Some of the research we have performed for our upcoming updates focus on the Control-flow Enforcement Technology (CET) mitigation developed by Intel. One of the reasons we wanted to investigate Intel CET is because it has been labeled as “the end” of ROP and stack based buffer overflow vulnerabilities.
Today, most exploits against both server-side and client-side applications make use of return oriented programming (ROP) as part of the exploitation process.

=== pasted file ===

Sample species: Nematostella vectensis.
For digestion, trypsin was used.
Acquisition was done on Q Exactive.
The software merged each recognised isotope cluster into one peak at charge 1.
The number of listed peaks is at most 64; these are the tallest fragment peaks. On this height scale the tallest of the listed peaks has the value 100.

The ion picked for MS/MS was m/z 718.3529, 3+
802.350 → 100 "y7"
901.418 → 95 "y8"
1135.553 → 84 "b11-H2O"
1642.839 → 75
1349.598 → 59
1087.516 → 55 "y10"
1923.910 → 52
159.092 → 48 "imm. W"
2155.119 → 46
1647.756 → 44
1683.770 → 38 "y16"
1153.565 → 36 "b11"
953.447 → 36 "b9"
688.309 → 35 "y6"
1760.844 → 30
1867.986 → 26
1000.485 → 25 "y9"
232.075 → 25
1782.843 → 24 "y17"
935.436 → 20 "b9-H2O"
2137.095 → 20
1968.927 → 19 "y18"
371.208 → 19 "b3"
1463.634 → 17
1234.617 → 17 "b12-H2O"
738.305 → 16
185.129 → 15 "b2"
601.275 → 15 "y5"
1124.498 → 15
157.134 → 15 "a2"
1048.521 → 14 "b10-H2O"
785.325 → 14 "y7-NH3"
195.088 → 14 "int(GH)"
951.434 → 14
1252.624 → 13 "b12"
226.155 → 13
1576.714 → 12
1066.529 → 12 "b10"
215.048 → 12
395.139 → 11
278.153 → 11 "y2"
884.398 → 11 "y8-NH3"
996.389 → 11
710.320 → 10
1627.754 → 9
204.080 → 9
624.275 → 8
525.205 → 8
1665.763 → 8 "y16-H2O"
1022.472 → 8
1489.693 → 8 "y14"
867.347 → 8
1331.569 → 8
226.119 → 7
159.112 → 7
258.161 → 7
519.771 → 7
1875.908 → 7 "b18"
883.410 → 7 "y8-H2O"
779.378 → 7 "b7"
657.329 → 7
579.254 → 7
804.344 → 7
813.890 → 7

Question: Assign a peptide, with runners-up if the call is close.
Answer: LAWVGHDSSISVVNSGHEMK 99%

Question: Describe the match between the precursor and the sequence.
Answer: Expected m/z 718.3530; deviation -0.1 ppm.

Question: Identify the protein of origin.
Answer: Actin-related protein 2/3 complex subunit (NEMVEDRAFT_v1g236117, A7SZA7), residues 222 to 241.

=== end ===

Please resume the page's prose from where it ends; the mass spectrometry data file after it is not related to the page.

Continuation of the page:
At the time of this writing, it has been roughly six months since CET’s release. In this blog, we’ll examine how effective CET is at mitigating real-world exploits that make use of ROP or stack based buffer overflow vulnerabilities.
Intel Control-flow Enforcement Technology
Let’s begin by noting some previous research on exactly how CET is implemented in Windows[cet1][cet2]. We’ll take a less academic approach in this blog, exploring where and how CET should intervene to stop exploits.
Although Intel CET was developed as a hardware-assisted mitigation, it must be facilitated in the software. CET has